Page:United States Statutes at Large Volume 18 Part 2c.djvu/472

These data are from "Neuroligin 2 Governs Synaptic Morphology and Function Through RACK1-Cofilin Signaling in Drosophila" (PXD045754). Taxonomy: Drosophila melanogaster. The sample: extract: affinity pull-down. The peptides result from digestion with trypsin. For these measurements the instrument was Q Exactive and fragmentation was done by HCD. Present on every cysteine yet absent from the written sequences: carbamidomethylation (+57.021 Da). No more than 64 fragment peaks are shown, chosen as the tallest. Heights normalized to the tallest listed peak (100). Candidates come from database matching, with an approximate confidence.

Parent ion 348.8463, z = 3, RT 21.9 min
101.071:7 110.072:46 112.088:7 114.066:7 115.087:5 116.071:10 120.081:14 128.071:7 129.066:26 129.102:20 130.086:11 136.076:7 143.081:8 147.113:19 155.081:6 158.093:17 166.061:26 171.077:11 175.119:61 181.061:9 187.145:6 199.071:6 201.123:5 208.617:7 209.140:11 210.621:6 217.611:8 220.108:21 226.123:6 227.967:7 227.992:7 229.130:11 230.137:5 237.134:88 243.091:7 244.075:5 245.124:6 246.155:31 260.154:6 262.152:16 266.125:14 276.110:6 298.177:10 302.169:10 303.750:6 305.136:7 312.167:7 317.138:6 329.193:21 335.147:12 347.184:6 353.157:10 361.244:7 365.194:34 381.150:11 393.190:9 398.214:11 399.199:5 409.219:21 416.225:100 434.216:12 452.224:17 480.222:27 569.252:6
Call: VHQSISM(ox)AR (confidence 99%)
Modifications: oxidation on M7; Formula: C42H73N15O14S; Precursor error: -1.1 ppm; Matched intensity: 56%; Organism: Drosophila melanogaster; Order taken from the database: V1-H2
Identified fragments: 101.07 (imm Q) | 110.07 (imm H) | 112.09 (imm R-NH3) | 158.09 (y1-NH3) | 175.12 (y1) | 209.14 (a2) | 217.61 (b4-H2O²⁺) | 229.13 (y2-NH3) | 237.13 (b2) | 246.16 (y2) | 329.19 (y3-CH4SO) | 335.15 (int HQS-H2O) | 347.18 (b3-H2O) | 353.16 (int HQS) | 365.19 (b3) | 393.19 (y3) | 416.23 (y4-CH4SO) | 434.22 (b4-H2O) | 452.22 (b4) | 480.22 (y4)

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MADAGASCAR, 1867. 465 _ Should the Queen, however, require the services of such labourers or [See ¤¤rrl¤¤¤¤¤- rfthey should desire, on their 0Wll account, to leave, they shall be at lib- ““`Y“’“°l°·P· 4%] erty to do so, and be paid up to the time of leaving, on giving previous notice. ‘ Contracts for renting or leasing land or houses or hirin la r . be executed by deeds signed before the U. S. Consul and tghe iZ.Z`2.i'?S€iI€$i com ms ities. They also shall be permitted to trade or pass with idieir merchan— Trade. disc through all parts of Madagascar which are under the controle of a Governor, duly appointed by Her Majesty, with the exception of Ambohimanga, Ambohimanambola, and Amparafaravato, which places foreigners are not permitted to enter, and, in fact, be entitled to all privileges of comerce granted to other favoured nations. The subjects of Her Majesty the Queen of Madagascar shall enjoy the same privileges in the U. S. of America. III. Comerce between the people of America and Madagascar shall be Commerce. perfectly free, with all the privileges under which the most favoured nations are new or may hereafter be trading. Citizens of America shall, puma_ however, pay a duty, not exceeding ten per cent. on both exports and imports in Madagascar, to be regulated by a tariff mutually agreed upon, with the following exceptions : Munition of war, to be imported only by the Queen of Madagascar into her dominions, or by her order. Prohibited from export by the laws of Madagascar are munition of war, timber, and cows. No other duties, such as tonnage, pilotage, quarantine, lighthouse dues. shall be imposed in ports of either country on the vessels of the other to which national vessels or vessels of the most favoured nations shall not equally be liable. Ports of Madagascar, where there is no military station under the con- Ports. trole of a Governor, must not be entered by U. S. vessels. IV. Each contracting party may appoint consuls, to reside in the domin- Cousins. ions of each other, who shall enjoy all privileges granted to consuls of the most favoured nations, to be witness of the good relationship existing between both nations and to regulate and protect commerce. V. Citizens of the U. S. who enter Madagascar, and subjects of Her Maj- Rights of rc s i . esty the Queen of Madagascar, while sojourning in America, are subject 60****** to the laws of trade and comerce in the respective countries. In regard to civil rights, however, whether of person or property, of American citizens, or in cases of criminal offences, they shall be under the exclusive civil and criminal jurisdiction of their own consul only, duly invested with the necessary powers. _ _ _ But should any American citizen be guilty of aserious criminal offence 1;,,,,,,,;,,,,0,,,, {O, against the laws of Madagascar, he shall be liable to banishment from crime. the country. _ _ _ _ All disputes and differences arising within the domimons of Her Ma]- s e tt 1 einem of csty between the citizens of the U. S. and subjects of Madagascar shall <l¤¤1>¤w¤- be decided before the U S. Consul and an officer duly authorized by Her Majesty’s Government, who shall afford mutual assistance and every facility to each other in recovering debts. VI. No American vessel shall have communication with the shore before Prat iqu e mul receiving pratique from the local authorities of Madagascar, nor shall i¤¤~¤¤D<>f*¤· any subject of Her Majesty the Queen be permitted to embark on board an American vessel without a passport from Her Majcsty’s Government. 1:. s IV-30